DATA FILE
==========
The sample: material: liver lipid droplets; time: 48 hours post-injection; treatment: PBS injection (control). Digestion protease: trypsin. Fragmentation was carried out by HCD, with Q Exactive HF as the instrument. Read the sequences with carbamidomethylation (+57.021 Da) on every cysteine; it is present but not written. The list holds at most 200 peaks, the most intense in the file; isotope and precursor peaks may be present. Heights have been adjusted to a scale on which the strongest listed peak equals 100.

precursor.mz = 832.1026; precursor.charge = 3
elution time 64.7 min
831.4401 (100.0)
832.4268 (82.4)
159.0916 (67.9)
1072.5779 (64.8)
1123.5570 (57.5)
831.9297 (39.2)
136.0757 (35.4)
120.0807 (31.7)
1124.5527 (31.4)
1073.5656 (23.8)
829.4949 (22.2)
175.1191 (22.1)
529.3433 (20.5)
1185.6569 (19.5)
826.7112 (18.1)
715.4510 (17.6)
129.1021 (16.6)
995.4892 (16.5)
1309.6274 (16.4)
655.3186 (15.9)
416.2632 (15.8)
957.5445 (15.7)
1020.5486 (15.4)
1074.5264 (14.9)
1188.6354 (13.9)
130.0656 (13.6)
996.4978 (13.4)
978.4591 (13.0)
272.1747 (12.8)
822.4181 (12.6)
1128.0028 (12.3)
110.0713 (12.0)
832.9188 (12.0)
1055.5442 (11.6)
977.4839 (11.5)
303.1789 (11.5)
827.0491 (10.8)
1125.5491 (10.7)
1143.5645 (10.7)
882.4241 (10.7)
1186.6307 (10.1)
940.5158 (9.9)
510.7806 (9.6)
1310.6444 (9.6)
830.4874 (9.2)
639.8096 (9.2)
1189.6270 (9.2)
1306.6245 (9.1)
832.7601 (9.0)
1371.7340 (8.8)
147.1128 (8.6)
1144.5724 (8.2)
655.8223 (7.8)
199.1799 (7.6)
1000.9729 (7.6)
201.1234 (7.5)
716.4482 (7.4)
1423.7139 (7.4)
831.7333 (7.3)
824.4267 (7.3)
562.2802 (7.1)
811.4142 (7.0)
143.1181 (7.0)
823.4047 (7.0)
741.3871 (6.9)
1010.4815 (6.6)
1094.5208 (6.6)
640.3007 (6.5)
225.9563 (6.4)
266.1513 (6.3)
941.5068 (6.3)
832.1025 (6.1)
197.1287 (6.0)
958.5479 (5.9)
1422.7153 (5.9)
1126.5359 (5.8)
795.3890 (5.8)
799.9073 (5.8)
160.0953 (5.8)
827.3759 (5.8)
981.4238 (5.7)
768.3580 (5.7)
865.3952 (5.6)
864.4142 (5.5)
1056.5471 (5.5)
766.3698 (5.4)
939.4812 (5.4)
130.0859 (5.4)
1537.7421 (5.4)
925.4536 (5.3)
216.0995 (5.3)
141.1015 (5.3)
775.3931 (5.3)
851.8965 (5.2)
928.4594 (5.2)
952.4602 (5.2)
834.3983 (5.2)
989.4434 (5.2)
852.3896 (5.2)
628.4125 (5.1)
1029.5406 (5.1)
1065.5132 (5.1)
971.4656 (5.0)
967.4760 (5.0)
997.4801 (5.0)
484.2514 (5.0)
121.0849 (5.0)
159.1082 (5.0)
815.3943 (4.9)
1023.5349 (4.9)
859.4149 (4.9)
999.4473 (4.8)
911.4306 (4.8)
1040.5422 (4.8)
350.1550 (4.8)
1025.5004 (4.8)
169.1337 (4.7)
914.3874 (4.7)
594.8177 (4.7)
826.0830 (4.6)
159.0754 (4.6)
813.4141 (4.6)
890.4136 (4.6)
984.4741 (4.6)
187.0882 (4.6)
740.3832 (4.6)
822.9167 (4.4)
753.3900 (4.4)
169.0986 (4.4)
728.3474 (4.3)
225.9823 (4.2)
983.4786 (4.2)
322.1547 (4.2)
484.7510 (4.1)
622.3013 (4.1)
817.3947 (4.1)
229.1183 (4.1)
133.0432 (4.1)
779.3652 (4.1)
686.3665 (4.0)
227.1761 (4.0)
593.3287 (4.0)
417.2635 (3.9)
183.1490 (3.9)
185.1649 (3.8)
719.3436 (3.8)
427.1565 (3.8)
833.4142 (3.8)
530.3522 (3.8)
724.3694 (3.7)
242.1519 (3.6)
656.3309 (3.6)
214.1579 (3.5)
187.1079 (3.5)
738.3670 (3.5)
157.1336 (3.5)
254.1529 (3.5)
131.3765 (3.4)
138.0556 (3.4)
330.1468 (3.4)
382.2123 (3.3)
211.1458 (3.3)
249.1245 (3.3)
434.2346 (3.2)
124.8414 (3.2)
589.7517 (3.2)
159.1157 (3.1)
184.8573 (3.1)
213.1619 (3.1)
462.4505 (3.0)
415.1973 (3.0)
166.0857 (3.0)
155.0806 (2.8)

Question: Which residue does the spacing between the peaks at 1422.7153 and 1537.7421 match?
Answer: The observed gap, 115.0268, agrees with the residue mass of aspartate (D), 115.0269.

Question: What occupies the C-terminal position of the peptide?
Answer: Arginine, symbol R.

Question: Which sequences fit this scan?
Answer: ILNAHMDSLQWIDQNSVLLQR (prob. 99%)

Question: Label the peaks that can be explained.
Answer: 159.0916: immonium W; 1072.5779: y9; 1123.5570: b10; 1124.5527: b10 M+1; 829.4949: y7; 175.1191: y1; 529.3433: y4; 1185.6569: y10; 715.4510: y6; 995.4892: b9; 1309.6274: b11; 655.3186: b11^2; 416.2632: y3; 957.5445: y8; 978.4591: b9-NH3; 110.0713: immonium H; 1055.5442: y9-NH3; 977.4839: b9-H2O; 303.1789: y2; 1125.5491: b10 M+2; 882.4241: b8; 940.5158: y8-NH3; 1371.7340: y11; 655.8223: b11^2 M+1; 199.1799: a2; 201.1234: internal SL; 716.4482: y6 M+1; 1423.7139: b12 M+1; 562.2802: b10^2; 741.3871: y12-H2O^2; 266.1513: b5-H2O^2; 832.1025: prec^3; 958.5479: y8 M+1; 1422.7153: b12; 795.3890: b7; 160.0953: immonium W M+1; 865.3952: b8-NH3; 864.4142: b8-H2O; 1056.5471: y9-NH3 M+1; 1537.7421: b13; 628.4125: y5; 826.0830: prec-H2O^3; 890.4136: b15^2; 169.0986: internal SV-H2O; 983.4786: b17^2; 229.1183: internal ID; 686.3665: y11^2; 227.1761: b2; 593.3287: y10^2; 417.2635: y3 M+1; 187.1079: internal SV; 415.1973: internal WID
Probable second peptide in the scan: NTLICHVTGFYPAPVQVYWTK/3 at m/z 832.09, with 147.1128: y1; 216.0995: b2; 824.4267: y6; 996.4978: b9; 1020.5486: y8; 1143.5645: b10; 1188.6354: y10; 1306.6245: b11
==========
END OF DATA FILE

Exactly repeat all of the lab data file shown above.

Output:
The sample: material: liver lipid droplets; time: 48 hours post-injection; treatment: PBS injection (control). Digestion protease: trypsin. Fragmentation was carried out by HCD, with Q Exactive HF as the instrument. Read the sequences with carbamidomethylation (+57.021 Da) on every cysteine; it is present but not written. The list holds at most 200 peaks, the most intense in the file; isotope and precursor peaks may be present. Heights have been adjusted to a scale on which the strongest listed peak equals 100.

precursor.mz = 832.1026; precursor.charge = 3
elution time 64.7 min
831.4401 (100.0)
832.4268 (82.4)
159.0916 (67.9)
1072.5779 (64.8)
1123.5570 (57.5)
831.9297 (39.2)
136.0757 (35.4)
120.0807 (31.7)
1124.5527 (31.4)
1073.5656 (23.8)
829.4949 (22.2)
175.1191 (22.1)
529.3433 (20.5)
1185.6569 (19.5)
826.7112 (18.1)
715.4510 (17.6)
129.1021 (16.6)
995.4892 (16.5)
1309.6274 (16.4)
655.3186 (15.9)
416.2632 (15.8)
957.5445 (15.7)
1020.5486 (15.4)
1074.5264 (14.9)
1188.6354 (13.9)
130.0656 (13.6)
996.4978 (13.4)
978.4591 (13.0)
272.1747 (12.8)
822.4181 (12.6)
1128.0028 (12.3)
110.0713 (12.0)
832.9188 (12.0)
1055.5442 (11.6)
977.4839 (11.5)
303.1789 (11.5)
827.0491 (10.8)
1125.5491 (10.7)
1143.5645 (10.7)
882.4241 (10.7)
1186.6307 (10.1)
940.5158 (9.9)
510.7806 (9.6)
1310.6444 (9.6)
830.4874 (9.2)
639.8096 (9.2)
1189.6270 (9.2)
1306.6245 (9.1)
832.7601 (9.0)
1371.7340 (8.8)
147.1128 (8.6)
1144.5724 (8.2)
655.8223 (7.8)
199.1799 (7.6)
1000.9729 (7.6)
201.1234 (7.5)
716.4482 (7.4)
1423.7139 (7.4)
831.7333 (7.3)
824.4267 (7.3)
562.2802 (7.1)
811.4142 (7.0)
143.1181 (7.0)
823.4047 (7.0)
741.3871 (6.9)
1010.4815 (6.6)
1094.5208 (6.6)
640.3007 (6.5)
225.9563 (6.4)
266.1513 (6.3)
941.5068 (6.3)
832.1025 (6.1)
197.1287 (6.0)
958.5479 (5.9)
1422.7153 (5.9)
1126.5359 (5.8)
795.3890 (5.8)
799.9073 (5.8)
160.0953 (5.8)
827.3759 (5.8)
981.4238 (5.7)
768.3580 (5.7)
865.3952 (5.6)
864.4142 (5.5)
1056.5471 (5.5)
766.3698 (5.4)
939.4812 (5.4)
130.0859 (5.4)
1537.7421 (5.4)
925.4536 (5.3)
216.0995 (5.3)
141.1015 (5.3)
775.3931 (5.3)
851.8965 (5.2)
928.4594 (5.2)
952.4602 (5.2)
834.3983 (5.2)
989.4434 (5.2)
852.3896 (5.2)
628.4125 (5.1)
1029.5406 (5.1)
1065.5132 (5.1)
971.4656 (5.0)
967.4760 (5.0)
997.4801 (5.0)
484.2514 (5.0)
121.0849 (5.0)
159.1082 (5.0)
815.3943 (4.9)
1023.5349 (4.9)
859.4149 (4.9)
999.4473 (4.8)
911.4306 (4.8)
1040.5422 (4.8)
350.1550 (4.8)
1025.5004 (4.8)
169.1337 (4.7)
914.3874 (4.7)
594.8177 (4.7)
826.0830 (4.6)
159.0754 (4.6)
813.4141 (4.6)
890.4136 (4.6)
984.4741 (4.6)
187.0882 (4.6)
740.3832 (4.6)
822.9167 (4.4)
753.3900 (4.4)
169.0986 (4.4)
728.3474 (4.3)
225.9823 (4.2)
983.4786 (4.2)
322.1547 (4.2)
484.7510 (4.1)
622.3013 (4.1)
817.3947 (4.1)
229.1183 (4.1)
133.0432 (4.1)
779.3652 (4.1)
686.3665 (4.0)
227.1761 (4.0)
593.3287 (4.0)
417.2635 (3.9)
183.1490 (3.9)
185.1649 (3.8)
719.3436 (3.8)
427.1565 (3.8)
833.4142 (3.8)
530.3522 (3.8)
724.3694 (3.7)
242.1519 (3.6)
656.3309 (3.6)
214.1579 (3.5)
187.1079 (3.5)
738.3670 (3.5)
157.1336 (3.5)
254.1529 (3.5)
131.3765 (3.4)
138.0556 (3.4)
330.1468 (3.4)
382.2123 (3.3)
211.1458 (3.3)
249.1245 (3.3)
434.2346 (3.2)
124.8414 (3.2)
589.7517 (3.2)
159.1157 (3.1)
184.8573 (3.1)
213.1619 (3.1)
462.4505 (3.0)
415.1973 (3.0)
166.0857 (3.0)
155.0806 (2.8)

Question: Which residue does the spacing between the peaks at 1422.7153 and 1537.7421 match?
Answer: The observed gap, 115.0268, agrees with the residue mass of aspartate (D), 115.0269.

Question: What occupies the C-terminal position of the peptide?
Answer: Arginine, symbol R.

Question: Which sequences fit this scan?
Answer: ILNAHMDSLQWIDQNSVLLQR (prob. 99%)

Question: Label the peaks that can be explained.
Answer: 159.0916: immonium W; 1072.5779: y9; 1123.5570: b10; 1124.5527: b10 M+1; 829.4949: y7; 175.1191: y1; 529.3433: y4; 1185.6569: y10; 715.4510: y6; 995.4892: b9; 1309.6274: b11; 655.3186: b11^2; 416.2632: y3; 957.5445: y8; 978.4591: b9-NH3; 110.0713: immonium H; 1055.5442: y9-NH3; 977.4839: b9-H2O; 303.1789: y2; 1125.5491: b10 M+2; 882.4241: b8; 940.5158: y8-NH3; 1371.7340: y11; 655.8223: b11^2 M+1; 199.1799: a2; 201.1234: internal SL; 716.4482: y6 M+1; 1423.7139: b12 M+1; 562.2802: b10^2; 741.3871: y12-H2O^2; 266.1513: b5-H2O^2; 832.1025: prec^3; 958.5479: y8 M+1; 1422.7153: b12; 795.3890: b7; 160.0953: immonium W M+1; 865.3952: b8-NH3; 864.4142: b8-H2O; 1056.5471: y9-NH3 M+1; 1537.7421: b13; 628.4125: y5; 826.0830: prec-H2O^3; 890.4136: b15^2; 169.0986: internal SV-H2O; 983.4786: b17^2; 229.1183: internal ID; 686.3665: y11^2; 227.1761: b2; 593.3287: y10^2; 417.2635: y3 M+1; 187.1079: internal SV; 415.1973: internal WID
Probable second peptide in the scan: NTLICHVTGFYPAPVQVYWTK/3 at m/z 832.09, with 147.1128: y1; 216.0995: b2; 824.4267: y6; 996.4978: b9; 1020.5486: y8; 1143.5645: b10; 1188.6354: y10; 1306.6245: b11